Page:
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Report Number P70-91
John Iceland
Component ID: #ti810681806

Highlights4

  • On average, nearly 40.9 (±0.7) million people were poor in a given month in 1996, representing an average monthly poverty rate of 15.5 (±0.3) percent. By 1999, the number of people who were poor fell to 34.8 (±0.8) million, indicating an average monthly poverty rate of 12.8 (±0.3) percent in that year.
  • About 34.2 (±0.4) percent of people were poor for at least 2 months during the panel, but only 2.0 (±0.1) percent were poor every month of the 4-year period between 1996 and 1999.
  • Reflecting declines in poverty from 1996 and 1999, more people exited poverty (14.8 (±0.5) million) over that time than entered poverty (7.6 (±0.4) million) €”as measured by examining people's poverty status in those 2 years using annual income and poverty thresholds.
  • Of those who were poor in 1996 (using an annual poverty measure), 65.1 (±1.2) percent remained poor in 1997, 55.5 (±1.3) percent were poor in 1998, and 50.5 (±1.3) percent were poor in 1999. Of those who were not poor in 1996, only 2.9 (±0.2) percent became poor in 1997, 3.3 (±0.2) percent were poor in 1998, and 3.5 (±0.2) percent were poor in 1999.5
  • Poverty transitions occur more frequently when using a monthly rather than an annual poverty measure, indicating greater short-term fluctuations in income. Based on a monthly poverty measure (and excluding spells underway in the first interview month of the panel), 51.1 (±0.7) percent of poverty spells were over within 4 months, and about four-fifths were over after a year.
  • Non-Hispanic Whites had lower poverty rates (measured using a variety of time frames), shorter median spell lengths, lower poverty entry rates, and higher poverty exit rates than Blacks and Hispanics.6 Patterns for Blacks and Hispanics were generally similar; Blacks showed a higher prevalence of poverty along a couple of measures (median spell length and poverty entry rate), lower according to one (episodic poverty), and were not different from Hispanics among yet others (average monthly poverty, chronic poverty, and poverty exit rate).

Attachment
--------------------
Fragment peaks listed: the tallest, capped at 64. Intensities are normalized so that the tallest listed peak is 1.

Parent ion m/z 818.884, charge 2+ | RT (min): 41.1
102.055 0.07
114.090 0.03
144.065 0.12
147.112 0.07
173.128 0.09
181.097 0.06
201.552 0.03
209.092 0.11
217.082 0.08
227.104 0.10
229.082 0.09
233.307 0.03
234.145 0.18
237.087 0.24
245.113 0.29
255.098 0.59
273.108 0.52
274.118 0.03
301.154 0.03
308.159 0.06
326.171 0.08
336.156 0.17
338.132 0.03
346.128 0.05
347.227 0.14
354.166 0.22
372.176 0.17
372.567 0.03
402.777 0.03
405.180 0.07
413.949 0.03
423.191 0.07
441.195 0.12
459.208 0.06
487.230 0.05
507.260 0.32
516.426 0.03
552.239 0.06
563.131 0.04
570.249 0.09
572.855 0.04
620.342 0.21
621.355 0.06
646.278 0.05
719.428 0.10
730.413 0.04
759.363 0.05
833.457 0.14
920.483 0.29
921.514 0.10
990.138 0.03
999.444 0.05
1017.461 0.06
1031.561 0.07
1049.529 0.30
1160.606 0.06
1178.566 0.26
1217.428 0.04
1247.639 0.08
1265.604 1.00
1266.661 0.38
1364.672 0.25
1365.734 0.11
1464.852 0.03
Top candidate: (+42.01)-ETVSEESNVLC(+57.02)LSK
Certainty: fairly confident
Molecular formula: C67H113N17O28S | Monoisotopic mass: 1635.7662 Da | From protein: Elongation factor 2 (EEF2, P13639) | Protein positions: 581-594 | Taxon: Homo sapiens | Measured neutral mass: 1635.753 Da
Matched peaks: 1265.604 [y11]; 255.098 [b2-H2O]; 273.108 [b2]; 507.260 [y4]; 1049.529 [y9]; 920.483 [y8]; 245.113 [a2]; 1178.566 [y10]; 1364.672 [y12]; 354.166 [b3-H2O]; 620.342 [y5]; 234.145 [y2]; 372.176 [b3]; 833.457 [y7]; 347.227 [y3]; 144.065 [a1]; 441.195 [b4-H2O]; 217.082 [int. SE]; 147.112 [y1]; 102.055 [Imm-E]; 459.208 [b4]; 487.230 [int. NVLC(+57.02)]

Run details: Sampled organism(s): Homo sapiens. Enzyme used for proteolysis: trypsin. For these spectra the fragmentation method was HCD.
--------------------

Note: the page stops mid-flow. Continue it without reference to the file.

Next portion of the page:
• Children tended to have higher poverty rates than adults 18 to 64 and people 65 and over. There were two exceptions: people 65 and over had higher chronic poverty rates (poor for the entire panel) and lower exit rates than the other two age groups, likely indicating less variability in their income over the panel.
  • People in married-couple families tended to have lower poverty rates than people in other family types. Conversely, people in families with a female householder were more likely to be poor than others along all measures.
  • People in suburbs had lower poverty rates than people in central cities or in nonmetropolitan territory across nearly all measures.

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4 The estimates in this report are based on responses from a sample of the population. As with all surveys, estimates may vary from the actual values because of sampling variation or other factors. All comparisons made in this report have undergone statistical testing and are significant at the 90-percent confidence level unless otherwise noted.The figures in parentheses denote the 90-percent confidence intervals.

5 The percent of people who exited poverty in 1998 was not significantly different from the percent who exited in 1999.

6 Because Hispanics may be of any race, data in this report for Hispanics overlap slightly with data for the Black population. Based on data in the 1996 SIPP panel and using the panel weight, 3.5 percent of the Black population was of Hispanic origin. Data for Asians and Pacific Islanders and American Indians and Alaska Natives are not shown in this report because of their small sample sizes.

Component ID: #ti1676137983

Accuracy Statement

Statistics from surveys are subject to sampling and nonsampling error. All comparisons presented in this report have taken sampling error into account and are significant at the 90-percent confidence level. This means the 90-percent confidence interval for the difference between the estimates being compared does not include zero. Nonsampling errors in surveys may be attributed to a variety of sources, such as how the survey was designed, how respondents interpret questions, how able and willing respondents are to provide correct answers, and how accurately the answers are coded and classified. The Census Bureau employs quality control procedures throughout the production process including the overall design of surveys, the wording of questions, review of the work of interviewers and coders, and statistical review reports to minimize these errors.

The Survey of Income and Program Participation weighting procedure uses ratio estimation, whereby sample estimates are adjusted to independent estimates of the national population by age, race, sex, and Hispanic origin. This weighting partially corrects for bias due to undercoverage, but biases may still be present when people who are missed by the survey differ from those interviewed in ways other than the age, race, sex, and Hispanic origin. How this weighting procedure affects other variables in the survey is not precisely known. All of these considerations affect comparisons across different surveys or data sources.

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